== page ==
Other examples of unstructured datasets being used include credit card transactions to track company earnings pre-estimates, company solvency statistics, satellite imagery to track shipping, sentiment analysis for consumer goods, or social media to track sentiment.
Firms are also scraping the internet and creating databases with less structured sources of information. A machine learning algorithm can then identify companies which have the same characteristics of previously successful investments.
“There is an increased appetite from asset managers based in Europe and Asia Pacific to incorporate data versus the US, which is surprising given the sporadic nature of unstructured datasets outside of the US,” said the report. “In addition, the cost of the individual dataset alongside the accuracy and cost of extracting value can be prohibitively high for many organisations.”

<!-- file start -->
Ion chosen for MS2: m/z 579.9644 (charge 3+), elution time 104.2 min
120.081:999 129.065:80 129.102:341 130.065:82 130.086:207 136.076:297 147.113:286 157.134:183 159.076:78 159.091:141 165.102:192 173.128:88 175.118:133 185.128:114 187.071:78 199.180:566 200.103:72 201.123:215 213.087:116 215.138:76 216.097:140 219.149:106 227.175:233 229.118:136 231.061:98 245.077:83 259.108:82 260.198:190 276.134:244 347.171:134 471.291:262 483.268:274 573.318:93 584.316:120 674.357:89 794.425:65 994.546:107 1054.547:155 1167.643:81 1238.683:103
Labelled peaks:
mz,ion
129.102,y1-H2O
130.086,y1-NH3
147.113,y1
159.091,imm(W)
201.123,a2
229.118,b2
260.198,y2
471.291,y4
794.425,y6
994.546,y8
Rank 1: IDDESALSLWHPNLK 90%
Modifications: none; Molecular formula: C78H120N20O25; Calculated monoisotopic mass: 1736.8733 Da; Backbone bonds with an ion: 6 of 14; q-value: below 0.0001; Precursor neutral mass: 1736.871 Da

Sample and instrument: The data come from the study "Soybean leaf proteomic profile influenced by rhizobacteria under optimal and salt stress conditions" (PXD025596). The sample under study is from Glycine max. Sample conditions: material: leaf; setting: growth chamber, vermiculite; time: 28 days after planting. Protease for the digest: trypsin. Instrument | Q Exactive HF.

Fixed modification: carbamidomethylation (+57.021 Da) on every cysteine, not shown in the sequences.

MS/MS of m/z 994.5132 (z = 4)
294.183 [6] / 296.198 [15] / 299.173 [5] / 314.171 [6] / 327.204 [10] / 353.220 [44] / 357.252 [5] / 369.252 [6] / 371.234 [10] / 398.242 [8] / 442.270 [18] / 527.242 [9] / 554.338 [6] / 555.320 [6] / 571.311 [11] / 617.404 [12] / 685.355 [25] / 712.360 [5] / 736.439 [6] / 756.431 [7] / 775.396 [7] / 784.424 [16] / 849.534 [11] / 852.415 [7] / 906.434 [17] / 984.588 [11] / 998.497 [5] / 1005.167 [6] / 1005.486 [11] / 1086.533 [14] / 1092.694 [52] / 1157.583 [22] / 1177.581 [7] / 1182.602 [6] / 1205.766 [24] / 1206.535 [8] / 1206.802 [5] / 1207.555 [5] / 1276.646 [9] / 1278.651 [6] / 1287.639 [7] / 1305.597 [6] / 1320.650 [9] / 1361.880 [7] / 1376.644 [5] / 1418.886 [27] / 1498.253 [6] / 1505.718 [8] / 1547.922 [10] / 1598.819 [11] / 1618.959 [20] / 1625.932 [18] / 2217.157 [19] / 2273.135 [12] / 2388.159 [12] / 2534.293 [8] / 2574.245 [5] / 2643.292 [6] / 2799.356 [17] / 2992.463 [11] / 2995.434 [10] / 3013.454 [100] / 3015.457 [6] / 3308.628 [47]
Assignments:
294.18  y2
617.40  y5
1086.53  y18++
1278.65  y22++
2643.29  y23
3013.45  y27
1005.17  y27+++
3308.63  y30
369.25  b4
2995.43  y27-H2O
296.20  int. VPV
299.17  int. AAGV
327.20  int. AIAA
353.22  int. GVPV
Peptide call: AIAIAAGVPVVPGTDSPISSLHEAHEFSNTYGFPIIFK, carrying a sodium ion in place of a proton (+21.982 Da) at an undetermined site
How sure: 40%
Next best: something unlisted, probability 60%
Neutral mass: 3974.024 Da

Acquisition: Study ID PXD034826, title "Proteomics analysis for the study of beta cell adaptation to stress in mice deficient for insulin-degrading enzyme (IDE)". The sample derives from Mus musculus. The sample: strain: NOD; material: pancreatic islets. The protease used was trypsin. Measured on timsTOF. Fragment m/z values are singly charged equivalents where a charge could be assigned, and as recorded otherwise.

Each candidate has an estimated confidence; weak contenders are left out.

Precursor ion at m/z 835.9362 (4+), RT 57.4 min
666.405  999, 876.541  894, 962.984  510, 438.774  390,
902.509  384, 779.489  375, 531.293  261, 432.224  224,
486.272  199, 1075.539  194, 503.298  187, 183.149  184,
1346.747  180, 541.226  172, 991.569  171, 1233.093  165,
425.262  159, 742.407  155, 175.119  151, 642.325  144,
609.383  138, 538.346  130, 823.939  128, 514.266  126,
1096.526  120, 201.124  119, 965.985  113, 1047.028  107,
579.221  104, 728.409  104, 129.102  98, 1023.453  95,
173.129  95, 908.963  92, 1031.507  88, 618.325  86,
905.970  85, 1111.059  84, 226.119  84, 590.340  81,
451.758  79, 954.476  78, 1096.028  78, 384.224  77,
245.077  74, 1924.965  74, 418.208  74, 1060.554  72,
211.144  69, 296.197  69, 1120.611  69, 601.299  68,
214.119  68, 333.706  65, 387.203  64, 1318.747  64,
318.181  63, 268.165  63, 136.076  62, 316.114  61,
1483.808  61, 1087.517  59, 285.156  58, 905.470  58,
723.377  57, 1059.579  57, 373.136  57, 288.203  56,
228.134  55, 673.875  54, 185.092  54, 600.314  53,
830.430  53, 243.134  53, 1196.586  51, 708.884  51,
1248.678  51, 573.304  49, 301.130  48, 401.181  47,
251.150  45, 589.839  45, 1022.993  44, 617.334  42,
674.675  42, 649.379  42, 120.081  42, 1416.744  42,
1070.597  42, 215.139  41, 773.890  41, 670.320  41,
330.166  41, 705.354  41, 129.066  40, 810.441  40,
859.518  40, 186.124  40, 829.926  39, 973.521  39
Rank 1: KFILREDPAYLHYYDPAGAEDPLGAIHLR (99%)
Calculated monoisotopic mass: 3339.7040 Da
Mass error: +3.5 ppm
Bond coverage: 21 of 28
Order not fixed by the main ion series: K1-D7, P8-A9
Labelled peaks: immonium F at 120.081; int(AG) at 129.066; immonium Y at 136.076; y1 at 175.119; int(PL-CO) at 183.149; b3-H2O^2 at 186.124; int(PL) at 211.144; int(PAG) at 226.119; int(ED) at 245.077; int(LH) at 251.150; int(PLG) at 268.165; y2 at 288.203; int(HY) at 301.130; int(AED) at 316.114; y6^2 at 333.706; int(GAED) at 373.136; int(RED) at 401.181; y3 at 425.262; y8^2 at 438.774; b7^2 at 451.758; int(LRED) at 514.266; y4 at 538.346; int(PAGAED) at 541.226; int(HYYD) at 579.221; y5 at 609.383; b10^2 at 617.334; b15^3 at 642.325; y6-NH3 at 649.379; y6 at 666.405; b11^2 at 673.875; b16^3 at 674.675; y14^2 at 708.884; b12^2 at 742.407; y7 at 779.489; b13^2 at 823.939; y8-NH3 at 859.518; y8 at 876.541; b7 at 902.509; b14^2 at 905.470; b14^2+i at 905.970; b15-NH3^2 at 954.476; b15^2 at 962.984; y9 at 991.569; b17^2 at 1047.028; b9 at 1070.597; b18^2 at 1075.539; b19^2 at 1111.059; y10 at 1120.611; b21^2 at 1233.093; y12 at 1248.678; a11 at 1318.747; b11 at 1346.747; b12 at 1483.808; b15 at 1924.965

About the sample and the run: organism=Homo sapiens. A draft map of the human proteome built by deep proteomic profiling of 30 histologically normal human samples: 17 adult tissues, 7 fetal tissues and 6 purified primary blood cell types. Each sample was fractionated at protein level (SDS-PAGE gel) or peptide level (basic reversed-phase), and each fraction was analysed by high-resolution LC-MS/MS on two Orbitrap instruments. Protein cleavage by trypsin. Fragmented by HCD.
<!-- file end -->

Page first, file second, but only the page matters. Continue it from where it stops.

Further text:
A managing partner and board member of a European asset manager said in the report that the biggest disruptors for the industry will be technology and data.
“Firms have to figure out how to be a good fintech firms, to better understand how to utilise and store data; and alternative pieces of data will be a big part of the asset management future,” added the managing partner.
Currently less than half, 40%, of fund managers have yet to see any impact from artificial intelligence on their investment process. The head of trading at a global asset manager said in the report that the firm uses some artificial intelligence techniques in software but it is “early days.”
“We are genuinely using and relying on AI in some of the algos we use,” added the head of trading. “We use clustering, but this is very narrowly focused as it is in a particular place in the business where it is fit for purpose. A highly mathematical quantitative model is not appropriate for everything in the business.”